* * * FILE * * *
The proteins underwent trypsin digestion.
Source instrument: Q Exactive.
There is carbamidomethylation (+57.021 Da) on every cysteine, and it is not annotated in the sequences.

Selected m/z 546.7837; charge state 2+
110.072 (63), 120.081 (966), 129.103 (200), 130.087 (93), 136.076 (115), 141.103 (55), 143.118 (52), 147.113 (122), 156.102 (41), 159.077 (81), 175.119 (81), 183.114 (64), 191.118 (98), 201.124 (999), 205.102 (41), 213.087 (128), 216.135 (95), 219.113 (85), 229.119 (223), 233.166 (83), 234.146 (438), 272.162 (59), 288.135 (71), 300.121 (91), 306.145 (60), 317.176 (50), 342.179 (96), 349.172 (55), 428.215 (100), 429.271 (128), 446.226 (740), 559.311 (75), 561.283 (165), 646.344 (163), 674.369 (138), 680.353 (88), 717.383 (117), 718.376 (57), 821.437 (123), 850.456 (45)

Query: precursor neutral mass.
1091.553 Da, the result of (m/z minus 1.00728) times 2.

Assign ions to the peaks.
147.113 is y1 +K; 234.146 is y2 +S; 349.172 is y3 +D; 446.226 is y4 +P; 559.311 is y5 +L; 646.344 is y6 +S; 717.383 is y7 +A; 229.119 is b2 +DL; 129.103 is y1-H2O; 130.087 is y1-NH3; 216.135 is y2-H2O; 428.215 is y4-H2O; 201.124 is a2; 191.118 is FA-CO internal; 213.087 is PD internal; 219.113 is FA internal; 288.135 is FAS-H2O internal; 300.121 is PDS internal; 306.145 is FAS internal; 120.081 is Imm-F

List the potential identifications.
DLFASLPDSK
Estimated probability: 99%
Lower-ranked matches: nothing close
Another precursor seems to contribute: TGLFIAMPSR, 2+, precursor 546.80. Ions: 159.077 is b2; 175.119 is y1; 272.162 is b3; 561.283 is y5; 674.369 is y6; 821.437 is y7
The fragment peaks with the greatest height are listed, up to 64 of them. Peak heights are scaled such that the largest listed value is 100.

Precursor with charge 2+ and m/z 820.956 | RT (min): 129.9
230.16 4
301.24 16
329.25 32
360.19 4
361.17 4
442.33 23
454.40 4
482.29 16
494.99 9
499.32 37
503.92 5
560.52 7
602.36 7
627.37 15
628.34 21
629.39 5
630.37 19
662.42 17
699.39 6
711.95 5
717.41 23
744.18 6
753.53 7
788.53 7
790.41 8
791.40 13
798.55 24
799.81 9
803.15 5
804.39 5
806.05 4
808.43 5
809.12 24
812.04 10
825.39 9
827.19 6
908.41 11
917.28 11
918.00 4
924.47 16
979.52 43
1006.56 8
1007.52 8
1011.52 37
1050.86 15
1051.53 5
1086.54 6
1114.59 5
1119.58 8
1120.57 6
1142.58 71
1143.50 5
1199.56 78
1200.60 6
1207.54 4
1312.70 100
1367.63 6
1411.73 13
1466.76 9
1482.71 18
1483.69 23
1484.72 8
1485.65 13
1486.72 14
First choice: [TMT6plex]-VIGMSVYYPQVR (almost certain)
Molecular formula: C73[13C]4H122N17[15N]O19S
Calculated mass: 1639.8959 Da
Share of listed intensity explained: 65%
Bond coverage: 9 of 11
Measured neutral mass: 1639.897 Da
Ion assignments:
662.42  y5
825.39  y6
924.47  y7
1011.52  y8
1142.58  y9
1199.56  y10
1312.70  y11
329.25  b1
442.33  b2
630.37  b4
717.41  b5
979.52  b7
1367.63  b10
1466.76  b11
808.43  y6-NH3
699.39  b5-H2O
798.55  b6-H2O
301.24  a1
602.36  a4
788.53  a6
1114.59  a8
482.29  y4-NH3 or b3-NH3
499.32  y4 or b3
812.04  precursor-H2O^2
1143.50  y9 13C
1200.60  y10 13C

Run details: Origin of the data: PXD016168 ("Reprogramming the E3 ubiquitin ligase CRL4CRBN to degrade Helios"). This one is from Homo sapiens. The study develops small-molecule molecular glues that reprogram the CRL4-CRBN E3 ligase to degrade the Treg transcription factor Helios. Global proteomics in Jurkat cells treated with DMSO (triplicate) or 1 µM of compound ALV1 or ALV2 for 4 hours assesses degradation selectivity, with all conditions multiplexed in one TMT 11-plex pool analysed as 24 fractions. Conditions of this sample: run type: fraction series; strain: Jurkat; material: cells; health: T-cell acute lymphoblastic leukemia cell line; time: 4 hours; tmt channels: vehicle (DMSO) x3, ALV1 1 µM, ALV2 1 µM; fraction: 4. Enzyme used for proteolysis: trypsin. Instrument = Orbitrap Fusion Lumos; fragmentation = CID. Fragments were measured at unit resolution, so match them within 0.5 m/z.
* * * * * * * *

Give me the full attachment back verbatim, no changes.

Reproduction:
The proteins underwent trypsin digestion.
Source instrument: Q Exactive.
There is carbamidomethylation (+57.021 Da) on every cysteine, and it is not annotated in the sequences.

Selected m/z 546.7837; charge state 2+
110.072 (63), 120.081 (966), 129.103 (200), 130.087 (93), 136.076 (115), 141.103 (55), 143.118 (52), 147.113 (122), 156.102 (41), 159.077 (81), 175.119 (81), 183.114 (64), 191.118 (98), 201.124 (999), 205.102 (41), 213.087 (128), 216.135 (95), 219.113 (85), 229.119 (223), 233.166 (83), 234.146 (438), 272.162 (59), 288.135 (71), 300.121 (91), 306.145 (60), 317.176 (50), 342.179 (96), 349.172 (55), 428.215 (100), 429.271 (128), 446.226 (740), 559.311 (75), 561.283 (165), 646.344 (163), 674.369 (138), 680.353 (88), 717.383 (117), 718.376 (57), 821.437 (123), 850.456 (45)

Query: precursor neutral mass.
1091.553 Da, the result of (m/z minus 1.00728) times 2.

Assign ions to the peaks.
147.113 is y1 +K; 234.146 is y2 +S; 349.172 is y3 +D; 446.226 is y4 +P; 559.311 is y5 +L; 646.344 is y6 +S; 717.383 is y7 +A; 229.119 is b2 +DL; 129.103 is y1-H2O; 130.087 is y1-NH3; 216.135 is y2-H2O; 428.215 is y4-H2O; 201.124 is a2; 191.118 is FA-CO internal; 213.087 is PD internal; 219.113 is FA internal; 288.135 is FAS-H2O internal; 300.121 is PDS internal; 306.145 is FAS internal; 120.081 is Imm-F

List the potential identifications.
DLFASLPDSK
Estimated probability: 99%
Lower-ranked matches: nothing close
Another precursor seems to contribute: TGLFIAMPSR, 2+, precursor 546.80. Ions: 159.077 is b2; 175.119 is y1; 272.162 is b3; 561.283 is y5; 674.369 is y6; 821.437 is y7
The fragment peaks with the greatest height are listed, up to 64 of them. Peak heights are scaled such that the largest listed value is 100.

Precursor with charge 2+ and m/z 820.956 | RT (min): 129.9
230.16 4
301.24 16
329.25 32
360.19 4
361.17 4
442.33 23
454.40 4
482.29 16
494.99 9
499.32 37
503.92 5
560.52 7
602.36 7
627.37 15
628.34 21
629.39 5
630.37 19
662.42 17
699.39 6
711.95 5
717.41 23
744.18 6
753.53 7
788.53 7
790.41 8
791.40 13
798.55 24
799.81 9
803.15 5
804.39 5
806.05 4
808.43 5
809.12 24
812.04 10
825.39 9
827.19 6
908.41 11
917.28 11
918.00 4
924.47 16
979.52 43
1006.56 8
1007.52 8
1011.52 37
1050.86 15
1051.53 5
1086.54 6
1114.59 5
1119.58 8
1120.57 6
1142.58 71
1143.50 5
1199.56 78
1200.60 6
1207.54 4
1312.70 100
1367.63 6
1411.73 13
1466.76 9
1482.71 18
1483.69 23
1484.72 8
1485.65 13
1486.72 14
First choice: [TMT6plex]-VIGMSVYYPQVR (almost certain)
Molecular formula: C73[13C]4H122N17[15N]O19S
Calculated mass: 1639.8959 Da
Share of listed intensity explained: 65%
Bond coverage: 9 of 11
Measured neutral mass: 1639.897 Da
Ion assignments:
662.42  y5
825.39  y6
924.47  y7
1011.52  y8
1142.58  y9
1199.56  y10
1312.70  y11
329.25  b1
442.33  b2
630.37  b4
717.41  b5
979.52  b7
1367.63  b10
1466.76  b11
808.43  y6-NH3
699.39  b5-H2O
798.55  b6-H2O
301.24  a1
602.36  a4
788.53  a6
1114.59  a8
482.29  y4-NH3 or b3-NH3
499.32  y4 or b3
812.04  precursor-H2O^2
1143.50  y9 13C
1200.60  y10 13C

Run details: Origin of the data: PXD016168 ("Reprogramming the E3 ubiquitin ligase CRL4CRBN to degrade Helios"). This one is from Homo sapiens. The study develops small-molecule molecular glues that reprogram the CRL4-CRBN E3 ligase to degrade the Treg transcription factor Helios. Global proteomics in Jurkat cells treated with DMSO (triplicate) or 1 µM of compound ALV1 or ALV2 for 4 hours assesses degradation selectivity, with all conditions multiplexed in one TMT 11-plex pool analysed as 24 fractions. Conditions of this sample: run type: fraction series; strain: Jurkat; material: cells; health: T-cell acute lymphoblastic leukemia cell line; time: 4 hours; tmt channels: vehicle (DMSO) x3, ALV1 1 µM, ALV2 1 µM; fraction: 4. Enzyme used for proteolysis: trypsin. Instrument = Orbitrap Fusion Lumos; fragmentation = CID. Fragments were measured at unit resolution, so match them within 0.5 m/z.